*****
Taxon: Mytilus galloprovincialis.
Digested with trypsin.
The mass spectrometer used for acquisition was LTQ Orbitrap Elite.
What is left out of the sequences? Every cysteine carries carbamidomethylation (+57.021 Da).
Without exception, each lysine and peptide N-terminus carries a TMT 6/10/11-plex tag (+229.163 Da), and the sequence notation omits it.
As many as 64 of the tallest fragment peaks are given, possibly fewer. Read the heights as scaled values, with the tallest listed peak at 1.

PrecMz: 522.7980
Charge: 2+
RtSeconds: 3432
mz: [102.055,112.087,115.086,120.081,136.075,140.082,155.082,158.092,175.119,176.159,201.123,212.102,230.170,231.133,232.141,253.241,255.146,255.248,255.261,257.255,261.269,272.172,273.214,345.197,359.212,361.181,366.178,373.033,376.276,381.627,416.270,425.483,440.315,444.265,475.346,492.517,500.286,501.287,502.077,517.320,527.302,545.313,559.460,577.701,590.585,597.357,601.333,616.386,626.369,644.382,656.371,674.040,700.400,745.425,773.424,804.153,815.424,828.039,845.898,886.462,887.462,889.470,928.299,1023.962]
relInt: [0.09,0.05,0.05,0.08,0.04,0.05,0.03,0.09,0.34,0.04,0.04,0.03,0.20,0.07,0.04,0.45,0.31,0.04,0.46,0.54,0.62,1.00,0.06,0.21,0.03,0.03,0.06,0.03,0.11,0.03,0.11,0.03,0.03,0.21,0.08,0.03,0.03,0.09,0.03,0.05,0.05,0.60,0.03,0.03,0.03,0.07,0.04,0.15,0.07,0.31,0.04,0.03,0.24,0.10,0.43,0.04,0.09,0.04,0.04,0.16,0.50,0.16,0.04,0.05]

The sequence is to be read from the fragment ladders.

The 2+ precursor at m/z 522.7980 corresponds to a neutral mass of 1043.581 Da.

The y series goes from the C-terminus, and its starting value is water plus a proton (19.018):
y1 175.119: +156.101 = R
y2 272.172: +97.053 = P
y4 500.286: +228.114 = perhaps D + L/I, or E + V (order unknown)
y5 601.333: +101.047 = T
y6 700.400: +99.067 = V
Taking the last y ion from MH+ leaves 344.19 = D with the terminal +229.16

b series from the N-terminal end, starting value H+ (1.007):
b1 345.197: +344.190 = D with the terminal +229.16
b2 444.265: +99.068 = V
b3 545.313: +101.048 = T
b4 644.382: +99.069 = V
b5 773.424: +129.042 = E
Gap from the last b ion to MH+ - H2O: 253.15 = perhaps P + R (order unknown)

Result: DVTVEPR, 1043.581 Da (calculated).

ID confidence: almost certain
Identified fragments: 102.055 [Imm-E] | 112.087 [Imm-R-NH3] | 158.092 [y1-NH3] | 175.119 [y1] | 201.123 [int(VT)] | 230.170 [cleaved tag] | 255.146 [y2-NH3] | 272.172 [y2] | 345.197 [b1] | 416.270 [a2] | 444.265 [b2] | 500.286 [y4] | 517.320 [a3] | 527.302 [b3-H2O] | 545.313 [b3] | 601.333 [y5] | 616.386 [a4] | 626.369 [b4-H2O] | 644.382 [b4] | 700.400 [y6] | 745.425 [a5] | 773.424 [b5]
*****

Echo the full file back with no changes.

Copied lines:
Taxon: Mytilus galloprovincialis.
Digested with trypsin.
The mass spectrometer used for acquisition was LTQ Orbitrap Elite.
What is left out of the sequences? Every cysteine carries carbamidomethylation (+57.021 Da).
Without exception, each lysine and peptide N-terminus carries a TMT 6/10/11-plex tag (+229.163 Da), and the sequence notation omits it.
As many as 64 of the tallest fragment peaks are given, possibly fewer. Read the heights as scaled values, with the tallest listed peak at 1.

PrecMz: 522.7980
Charge: 2+
RtSeconds: 3432
mz: [102.055,112.087,115.086,120.081,136.075,140.082,155.082,158.092,175.119,176.159,201.123,212.102,230.170,231.133,232.141,253.241,255.146,255.248,255.261,257.255,261.269,272.172,273.214,345.197,359.212,361.181,366.178,373.033,376.276,381.627,416.270,425.483,440.315,444.265,475.346,492.517,500.286,501.287,502.077,517.320,527.302,545.313,559.460,577.701,590.585,597.357,601.333,616.386,626.369,644.382,656.371,674.040,700.400,745.425,773.424,804.153,815.424,828.039,845.898,886.462,887.462,889.470,928.299,1023.962]
relInt: [0.09,0.05,0.05,0.08,0.04,0.05,0.03,0.09,0.34,0.04,0.04,0.03,0.20,0.07,0.04,0.45,0.31,0.04,0.46,0.54,0.62,1.00,0.06,0.21,0.03,0.03,0.06,0.03,0.11,0.03,0.11,0.03,0.03,0.21,0.08,0.03,0.03,0.09,0.03,0.05,0.05,0.60,0.03,0.03,0.03,0.07,0.04,0.15,0.07,0.31,0.04,0.03,0.24,0.10,0.43,0.04,0.09,0.04,0.04,0.16,0.50,0.16,0.04,0.05]

The sequence is to be read from the fragment ladders.

The 2+ precursor at m/z 522.7980 corresponds to a neutral mass of 1043.581 Da.

The y series goes from the C-terminus, and its starting value is water plus a proton (19.018):
y1 175.119: +156.101 = R
y2 272.172: +97.053 = P
y4 500.286: +228.114 = perhaps D + L/I, or E + V (order unknown)
y5 601.333: +101.047 = T
y6 700.400: +99.067 = V
Taking the last y ion from MH+ leaves 344.19 = D with the terminal +229.16

b series from the N-terminal end, starting value H+ (1.007):
b1 345.197: +344.190 = D with the terminal +229.16
b2 444.265: +99.068 = V
b3 545.313: +101.048 = T
b4 644.382: +99.069 = V
b5 773.424: +129.042 = E
Gap from the last b ion to MH+ - H2O: 253.15 = perhaps P + R (order unknown)

Result: DVTVEPR, 1043.581 Da (calculated).

ID confidence: almost certain
Identified fragments: 102.055 [Imm-E] | 112.087 [Imm-R-NH3] | 158.092 [y1-NH3] | 175.119 [y1] | 201.123 [int(VT)] | 230.170 [cleaved tag] | 255.146 [y2-NH3] | 272.172 [y2] | 345.197 [b1] | 416.270 [a2] | 444.265 [b2] | 500.286 [y4] | 517.320 [a3] | 527.302 [b3-H2O] | 545.313 [b3] | 601.333 [y5] | 616.386 [a4] | 626.369 [b4-H2O] | 644.382 [b4] | 700.400 [y6] | 745.425 [a5] | 773.424 [b5]